Falling back to Earth after separation from the Delta 4’s second stage, the Orion capsule’s flight computer fired thrusters to properly orient the spacecraft for re-entry and the spacecraft plunged into the discernible atmosphere 75 miles above the Pacific Ocean around 11:18 a.m. EST (GMT-5).
Quickly slowing as it descended into the thick lower atmosphere, Orion’s 16.5-foot-wide heat shield was subjected to temperatures of some 4,000 degrees Fahrenheit following a trajectory designed to provide 84 percent of the velocity and heat that would be experienced by a spacecraft returning from the moon.
Dropping below 25,000 feet and descending at about 300 mph, a protective cover was jettisoned from the top of the spacecraft and two 25-foot-wide drogue chutes deployed to slow and stabilize the capsule. Thirty seconds later, at an altitude of about 8,000 feet and a descent velocity of about 100 mph, the drogues were cut away and three pilot chutes pulled out Orion’s three main parachutes.
“One hundred feet,” NASA commentator Rob Navias said from mission control in Houston. “We have splashdown, splashdown confirmed at 10:29 a.m. Central Time. “Orion is back on Earth.”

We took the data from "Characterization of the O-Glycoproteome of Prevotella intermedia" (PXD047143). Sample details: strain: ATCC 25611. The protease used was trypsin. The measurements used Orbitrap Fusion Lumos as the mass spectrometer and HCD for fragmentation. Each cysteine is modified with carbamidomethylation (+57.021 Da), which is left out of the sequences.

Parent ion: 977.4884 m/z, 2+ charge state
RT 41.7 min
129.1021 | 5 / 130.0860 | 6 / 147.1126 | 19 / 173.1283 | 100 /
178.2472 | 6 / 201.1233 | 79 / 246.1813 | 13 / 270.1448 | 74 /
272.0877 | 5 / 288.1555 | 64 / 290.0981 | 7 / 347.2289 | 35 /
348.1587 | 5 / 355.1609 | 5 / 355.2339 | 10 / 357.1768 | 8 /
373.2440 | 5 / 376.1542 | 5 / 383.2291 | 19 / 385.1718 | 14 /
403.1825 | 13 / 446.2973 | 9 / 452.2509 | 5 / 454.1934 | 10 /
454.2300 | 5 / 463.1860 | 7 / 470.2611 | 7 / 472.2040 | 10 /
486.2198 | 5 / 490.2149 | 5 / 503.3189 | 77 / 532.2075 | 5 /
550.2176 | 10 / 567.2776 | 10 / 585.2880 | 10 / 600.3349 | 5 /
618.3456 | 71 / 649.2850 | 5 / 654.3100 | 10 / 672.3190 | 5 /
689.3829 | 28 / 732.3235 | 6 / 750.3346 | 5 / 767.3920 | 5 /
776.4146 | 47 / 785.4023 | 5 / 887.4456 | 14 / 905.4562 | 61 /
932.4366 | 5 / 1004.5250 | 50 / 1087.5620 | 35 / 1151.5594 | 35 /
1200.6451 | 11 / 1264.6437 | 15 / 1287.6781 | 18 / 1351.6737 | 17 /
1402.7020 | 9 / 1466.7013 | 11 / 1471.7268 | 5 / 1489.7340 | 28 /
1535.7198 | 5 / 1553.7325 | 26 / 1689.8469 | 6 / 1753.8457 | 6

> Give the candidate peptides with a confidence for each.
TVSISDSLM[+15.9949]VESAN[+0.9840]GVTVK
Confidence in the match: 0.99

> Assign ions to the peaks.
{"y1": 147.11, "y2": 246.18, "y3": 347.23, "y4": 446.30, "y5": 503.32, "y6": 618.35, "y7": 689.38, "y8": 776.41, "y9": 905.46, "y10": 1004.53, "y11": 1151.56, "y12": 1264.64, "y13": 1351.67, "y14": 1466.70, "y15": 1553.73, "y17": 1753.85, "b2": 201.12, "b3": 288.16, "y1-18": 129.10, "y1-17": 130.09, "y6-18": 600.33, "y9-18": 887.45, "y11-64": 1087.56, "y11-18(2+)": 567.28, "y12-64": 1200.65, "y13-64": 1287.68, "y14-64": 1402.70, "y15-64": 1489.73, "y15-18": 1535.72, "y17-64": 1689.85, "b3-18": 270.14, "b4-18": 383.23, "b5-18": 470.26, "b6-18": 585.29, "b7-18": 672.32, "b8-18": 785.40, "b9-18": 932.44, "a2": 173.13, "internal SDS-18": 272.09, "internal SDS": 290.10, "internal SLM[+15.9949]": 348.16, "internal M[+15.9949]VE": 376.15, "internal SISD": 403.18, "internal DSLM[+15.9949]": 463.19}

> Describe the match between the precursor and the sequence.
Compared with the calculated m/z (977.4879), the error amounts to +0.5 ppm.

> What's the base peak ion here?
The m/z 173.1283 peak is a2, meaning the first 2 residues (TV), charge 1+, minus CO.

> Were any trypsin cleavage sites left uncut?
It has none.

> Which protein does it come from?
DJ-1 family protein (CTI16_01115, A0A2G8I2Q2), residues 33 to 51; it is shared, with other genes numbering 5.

The capsule splashed down on target and within sight of recovery crews, about 275 miles off the coast of Baja California and some 630 miles south of San Diego.
Coming nearly three-and-a-half years after the final space shuttle launch, the maiden flight of Orion marked a major milestone for NASA, the first test of a new U.S. spacecraft designed to carry astronauts beyond low-Earth orbit since the final Apollo moon mission more than four decades ago.
While NASA’s budget is constrained and flights to Mars are not expected before the mid 2030s at the earliest, the launching Friday generated widespread interest and served as a major morale booster for NASA and its contractor workforce.